Intel has staged an executive shake-up that replaces its PC chip head, Mooly Eden, with datacentre expert Kirk Skaugen.
In a sideways move, Mooly Eden, who ran the PC Client Group — Intel's largest division by revenue — will become general manager of research hub Intel Israel, the company announced on Friday. Skaugen, however, is being promoted from general manager of the Data Center Group into Mooly's old role.
"After nine years in the United States, Eden is moving back to Israel at his request and will assume the position of president and general manager, Intel Israel," the company said in a statement. "While in the United States, Eden led Intel's mobile PC business before being promoted to run [the PC Client Group], Intel's largest product group, in 2009."
The move is part of a large reorganisation triggered by Andy Bryant — formerly the company's chief financial officer and chief administrative officer — moving from vice chairman of the company's board to become its executive chairman, Intel said.
The PC Client Group was responsible for the majority of Intel's record-setting $54bn (£34.6bn) revenue in 2011, pulling in over $35.4bn and growing by 17 percent over the course of the year. Mooly had run the PC Client Group since 2009, and previously he led Intel's mobile endeavours.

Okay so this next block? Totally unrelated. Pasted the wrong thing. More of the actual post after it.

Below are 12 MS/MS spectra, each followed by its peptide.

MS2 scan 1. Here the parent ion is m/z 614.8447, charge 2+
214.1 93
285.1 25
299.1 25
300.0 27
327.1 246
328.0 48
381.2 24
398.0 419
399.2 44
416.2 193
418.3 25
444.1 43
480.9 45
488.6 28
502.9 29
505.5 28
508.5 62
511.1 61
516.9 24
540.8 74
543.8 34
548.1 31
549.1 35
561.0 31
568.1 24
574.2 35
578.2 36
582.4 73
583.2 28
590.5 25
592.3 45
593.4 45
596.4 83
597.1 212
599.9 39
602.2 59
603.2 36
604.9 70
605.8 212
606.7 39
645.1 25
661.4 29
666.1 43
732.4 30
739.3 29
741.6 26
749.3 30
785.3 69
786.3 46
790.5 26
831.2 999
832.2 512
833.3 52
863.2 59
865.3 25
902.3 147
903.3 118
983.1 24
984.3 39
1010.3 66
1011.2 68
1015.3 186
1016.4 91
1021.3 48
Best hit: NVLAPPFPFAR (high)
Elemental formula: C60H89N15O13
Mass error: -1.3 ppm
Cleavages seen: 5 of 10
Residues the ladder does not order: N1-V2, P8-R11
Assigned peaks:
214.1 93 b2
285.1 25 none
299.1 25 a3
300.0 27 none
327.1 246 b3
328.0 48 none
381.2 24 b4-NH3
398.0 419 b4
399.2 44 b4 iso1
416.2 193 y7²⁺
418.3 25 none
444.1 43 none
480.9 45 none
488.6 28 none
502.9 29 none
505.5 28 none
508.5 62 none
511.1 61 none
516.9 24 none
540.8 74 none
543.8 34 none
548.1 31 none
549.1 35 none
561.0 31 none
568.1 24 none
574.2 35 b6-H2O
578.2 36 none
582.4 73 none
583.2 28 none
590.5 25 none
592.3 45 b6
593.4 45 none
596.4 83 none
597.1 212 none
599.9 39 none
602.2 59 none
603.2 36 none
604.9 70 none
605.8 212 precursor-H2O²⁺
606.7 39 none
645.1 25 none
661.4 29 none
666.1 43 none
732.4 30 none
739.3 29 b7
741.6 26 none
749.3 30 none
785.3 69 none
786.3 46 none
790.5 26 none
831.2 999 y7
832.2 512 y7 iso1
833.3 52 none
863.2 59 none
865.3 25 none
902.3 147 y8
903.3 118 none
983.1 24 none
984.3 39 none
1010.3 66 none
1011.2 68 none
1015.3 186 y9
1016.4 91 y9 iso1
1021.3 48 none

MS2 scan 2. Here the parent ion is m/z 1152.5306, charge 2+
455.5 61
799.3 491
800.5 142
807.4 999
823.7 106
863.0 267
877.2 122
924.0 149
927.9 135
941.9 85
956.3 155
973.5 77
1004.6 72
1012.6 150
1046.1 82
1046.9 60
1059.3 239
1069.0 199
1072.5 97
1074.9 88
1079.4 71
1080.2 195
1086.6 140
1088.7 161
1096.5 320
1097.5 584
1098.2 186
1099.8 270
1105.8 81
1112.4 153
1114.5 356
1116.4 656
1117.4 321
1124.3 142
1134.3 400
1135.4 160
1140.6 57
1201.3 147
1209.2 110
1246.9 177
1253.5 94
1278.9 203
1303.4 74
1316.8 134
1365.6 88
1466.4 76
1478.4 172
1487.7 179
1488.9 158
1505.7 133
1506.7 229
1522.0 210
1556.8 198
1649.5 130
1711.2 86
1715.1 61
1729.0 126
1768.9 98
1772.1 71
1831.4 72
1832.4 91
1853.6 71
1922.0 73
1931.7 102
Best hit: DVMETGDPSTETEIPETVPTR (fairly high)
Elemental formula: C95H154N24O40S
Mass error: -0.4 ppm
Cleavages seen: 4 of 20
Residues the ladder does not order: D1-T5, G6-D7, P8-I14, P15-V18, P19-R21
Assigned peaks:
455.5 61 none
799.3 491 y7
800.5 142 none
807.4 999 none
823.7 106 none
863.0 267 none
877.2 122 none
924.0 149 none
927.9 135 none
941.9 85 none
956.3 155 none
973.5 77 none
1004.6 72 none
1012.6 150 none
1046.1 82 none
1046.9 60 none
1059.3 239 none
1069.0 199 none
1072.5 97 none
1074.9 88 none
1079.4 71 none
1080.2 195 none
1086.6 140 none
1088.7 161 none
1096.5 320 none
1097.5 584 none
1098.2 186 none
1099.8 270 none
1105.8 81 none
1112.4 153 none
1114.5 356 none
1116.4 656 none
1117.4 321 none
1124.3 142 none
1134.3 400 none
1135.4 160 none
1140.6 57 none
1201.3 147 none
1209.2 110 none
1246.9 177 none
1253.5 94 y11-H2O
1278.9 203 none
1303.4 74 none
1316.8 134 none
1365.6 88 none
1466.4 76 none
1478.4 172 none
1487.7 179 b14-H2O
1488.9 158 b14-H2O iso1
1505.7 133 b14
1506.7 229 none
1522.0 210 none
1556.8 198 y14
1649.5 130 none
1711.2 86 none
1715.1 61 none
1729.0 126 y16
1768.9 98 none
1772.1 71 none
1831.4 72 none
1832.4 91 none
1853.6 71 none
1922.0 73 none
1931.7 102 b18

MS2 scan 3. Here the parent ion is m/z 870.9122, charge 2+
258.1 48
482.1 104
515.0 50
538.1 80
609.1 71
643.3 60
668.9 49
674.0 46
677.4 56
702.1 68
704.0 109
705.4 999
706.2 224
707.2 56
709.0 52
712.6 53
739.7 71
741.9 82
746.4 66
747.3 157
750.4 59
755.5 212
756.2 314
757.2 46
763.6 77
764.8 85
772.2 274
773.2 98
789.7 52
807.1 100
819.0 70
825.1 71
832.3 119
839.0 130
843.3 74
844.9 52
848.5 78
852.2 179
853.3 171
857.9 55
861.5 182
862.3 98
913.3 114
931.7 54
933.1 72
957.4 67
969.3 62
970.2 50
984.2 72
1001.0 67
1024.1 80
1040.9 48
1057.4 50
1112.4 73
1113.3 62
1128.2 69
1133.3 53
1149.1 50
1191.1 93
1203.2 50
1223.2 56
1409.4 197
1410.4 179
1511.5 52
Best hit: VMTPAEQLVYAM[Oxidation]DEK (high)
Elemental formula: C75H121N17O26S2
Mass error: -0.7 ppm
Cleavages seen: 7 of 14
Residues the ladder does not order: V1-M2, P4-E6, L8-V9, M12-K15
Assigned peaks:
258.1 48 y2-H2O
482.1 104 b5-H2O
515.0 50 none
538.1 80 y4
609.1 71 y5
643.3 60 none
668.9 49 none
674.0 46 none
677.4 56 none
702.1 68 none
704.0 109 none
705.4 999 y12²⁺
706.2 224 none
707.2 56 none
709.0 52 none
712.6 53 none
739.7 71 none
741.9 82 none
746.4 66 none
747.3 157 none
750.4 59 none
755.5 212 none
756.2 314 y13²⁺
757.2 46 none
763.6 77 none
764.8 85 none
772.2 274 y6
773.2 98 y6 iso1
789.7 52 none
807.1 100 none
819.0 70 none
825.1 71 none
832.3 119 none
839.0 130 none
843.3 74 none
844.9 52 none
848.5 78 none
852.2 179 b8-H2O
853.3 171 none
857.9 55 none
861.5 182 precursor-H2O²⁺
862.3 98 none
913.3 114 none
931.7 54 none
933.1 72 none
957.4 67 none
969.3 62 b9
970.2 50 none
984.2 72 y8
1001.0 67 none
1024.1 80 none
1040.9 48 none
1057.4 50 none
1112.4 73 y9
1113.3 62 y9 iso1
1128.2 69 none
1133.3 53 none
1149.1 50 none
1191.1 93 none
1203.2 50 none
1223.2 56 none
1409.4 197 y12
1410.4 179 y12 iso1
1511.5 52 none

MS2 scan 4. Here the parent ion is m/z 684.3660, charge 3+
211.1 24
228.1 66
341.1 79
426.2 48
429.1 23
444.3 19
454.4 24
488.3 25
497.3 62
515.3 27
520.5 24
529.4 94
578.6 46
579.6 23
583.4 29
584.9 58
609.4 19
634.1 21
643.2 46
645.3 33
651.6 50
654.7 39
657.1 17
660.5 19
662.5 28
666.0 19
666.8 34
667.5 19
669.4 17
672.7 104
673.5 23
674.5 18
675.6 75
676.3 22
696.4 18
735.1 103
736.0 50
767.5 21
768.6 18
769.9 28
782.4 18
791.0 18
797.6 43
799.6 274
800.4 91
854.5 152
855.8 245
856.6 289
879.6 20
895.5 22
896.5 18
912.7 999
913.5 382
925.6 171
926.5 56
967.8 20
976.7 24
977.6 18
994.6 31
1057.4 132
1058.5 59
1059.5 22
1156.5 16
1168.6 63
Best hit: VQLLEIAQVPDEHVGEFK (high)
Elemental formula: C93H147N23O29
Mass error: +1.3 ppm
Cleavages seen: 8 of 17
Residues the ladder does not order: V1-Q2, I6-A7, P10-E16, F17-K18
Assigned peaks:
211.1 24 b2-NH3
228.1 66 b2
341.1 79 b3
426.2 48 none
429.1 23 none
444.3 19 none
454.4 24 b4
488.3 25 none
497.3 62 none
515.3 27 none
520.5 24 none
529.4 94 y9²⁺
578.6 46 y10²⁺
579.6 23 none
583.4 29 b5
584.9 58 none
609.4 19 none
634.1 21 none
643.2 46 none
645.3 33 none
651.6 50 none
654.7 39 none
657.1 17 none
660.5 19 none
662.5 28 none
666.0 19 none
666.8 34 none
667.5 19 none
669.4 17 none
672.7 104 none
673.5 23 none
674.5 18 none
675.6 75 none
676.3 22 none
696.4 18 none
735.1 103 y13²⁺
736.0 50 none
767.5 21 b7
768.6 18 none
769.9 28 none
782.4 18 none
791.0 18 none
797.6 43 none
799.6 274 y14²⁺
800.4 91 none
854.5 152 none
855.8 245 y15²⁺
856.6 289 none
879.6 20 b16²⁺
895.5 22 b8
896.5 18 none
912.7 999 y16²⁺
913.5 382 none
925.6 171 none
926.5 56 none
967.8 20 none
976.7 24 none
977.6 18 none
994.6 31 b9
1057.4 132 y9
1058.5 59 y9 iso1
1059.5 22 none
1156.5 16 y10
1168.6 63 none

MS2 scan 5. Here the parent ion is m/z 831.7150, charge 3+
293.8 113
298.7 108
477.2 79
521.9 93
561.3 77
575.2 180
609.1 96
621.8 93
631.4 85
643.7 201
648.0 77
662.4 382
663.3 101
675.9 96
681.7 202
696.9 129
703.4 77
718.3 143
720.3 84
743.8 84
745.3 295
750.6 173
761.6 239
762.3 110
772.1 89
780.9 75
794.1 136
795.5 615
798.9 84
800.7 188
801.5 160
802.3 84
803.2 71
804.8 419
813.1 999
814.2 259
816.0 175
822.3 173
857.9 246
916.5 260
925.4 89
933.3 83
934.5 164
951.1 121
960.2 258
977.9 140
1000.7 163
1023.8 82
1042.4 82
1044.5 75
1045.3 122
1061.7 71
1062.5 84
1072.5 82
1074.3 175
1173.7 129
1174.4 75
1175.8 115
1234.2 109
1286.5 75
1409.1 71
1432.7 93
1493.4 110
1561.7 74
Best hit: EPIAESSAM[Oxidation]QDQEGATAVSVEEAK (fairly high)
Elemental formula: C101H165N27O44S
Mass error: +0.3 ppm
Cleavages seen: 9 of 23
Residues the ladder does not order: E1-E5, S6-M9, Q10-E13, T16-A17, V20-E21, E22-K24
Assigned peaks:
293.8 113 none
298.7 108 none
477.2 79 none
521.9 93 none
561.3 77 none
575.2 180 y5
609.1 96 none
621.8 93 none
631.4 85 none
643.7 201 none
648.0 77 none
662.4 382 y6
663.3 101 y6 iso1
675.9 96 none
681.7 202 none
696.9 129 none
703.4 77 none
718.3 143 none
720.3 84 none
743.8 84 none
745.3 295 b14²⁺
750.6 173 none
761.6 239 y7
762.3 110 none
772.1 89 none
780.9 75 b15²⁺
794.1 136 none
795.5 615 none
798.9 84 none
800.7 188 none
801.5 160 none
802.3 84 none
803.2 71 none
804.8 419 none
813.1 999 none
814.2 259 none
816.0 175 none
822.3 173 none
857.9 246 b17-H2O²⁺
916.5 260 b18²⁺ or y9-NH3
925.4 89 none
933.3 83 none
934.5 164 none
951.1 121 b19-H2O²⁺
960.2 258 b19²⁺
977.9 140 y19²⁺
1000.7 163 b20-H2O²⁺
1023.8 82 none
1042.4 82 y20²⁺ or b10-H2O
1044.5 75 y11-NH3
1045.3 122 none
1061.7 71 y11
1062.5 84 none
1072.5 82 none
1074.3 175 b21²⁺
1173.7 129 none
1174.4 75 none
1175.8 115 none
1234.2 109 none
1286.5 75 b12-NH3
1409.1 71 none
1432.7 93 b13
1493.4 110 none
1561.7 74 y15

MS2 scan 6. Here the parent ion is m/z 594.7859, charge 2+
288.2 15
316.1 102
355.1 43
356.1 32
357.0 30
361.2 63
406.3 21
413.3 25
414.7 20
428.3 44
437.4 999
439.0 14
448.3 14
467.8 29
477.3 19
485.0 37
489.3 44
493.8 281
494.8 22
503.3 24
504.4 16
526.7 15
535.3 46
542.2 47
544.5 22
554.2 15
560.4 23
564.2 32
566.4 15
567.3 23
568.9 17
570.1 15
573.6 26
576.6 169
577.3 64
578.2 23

The Asian connection
Kirk Skaugen has experience in two areas that are priorities for Intel: datacentres and Asia. Early in his career he was general manager of Intel's Asia Pacific Solutions Group, where he wooed customers and masterminded software development and deployment.
Skaugen's old division, the Data Center Group, specialised in high-end server processors. It crossed the $10bn barrier to pull in $10.1bn in 2011, up 17 percent. The group is set to be increasingly important to the company as sales of high-end server processors piggyback on the data explosion generated by smartphone use. During his time running the division Skaugen spearheaded early customer outreach for Intel's great, Tilera-beating hope, the many-integrated core Knights Ferry processor; the company's first non-x86 processor since the disappointing Itanium.
Skaugen and Mooly will report to Dadi Perlmutter, who is being promoted to become the company's chief product officer after running the Intel Architecture Group.
Brian Krzanich, who masterminds Intel's worldwide manufacturing, is being promoted to chief operating officer. This echoes Apple's decision to replace Steve Jobs with Tim Cook; a man who had masterminded the development and tightening up of Apple's global supply chain. Krzanich will continue to oversee manufacturing, but will also manage internal IT and human resources as well.
Diane Bryant, Intel's chief information officer, will take on Skaugen's old role and report to Perlmutter. Kim Stevenson, the company's vice president of IT Global Operations and Services, will succeed Diane Bryant and will report to Krzanich.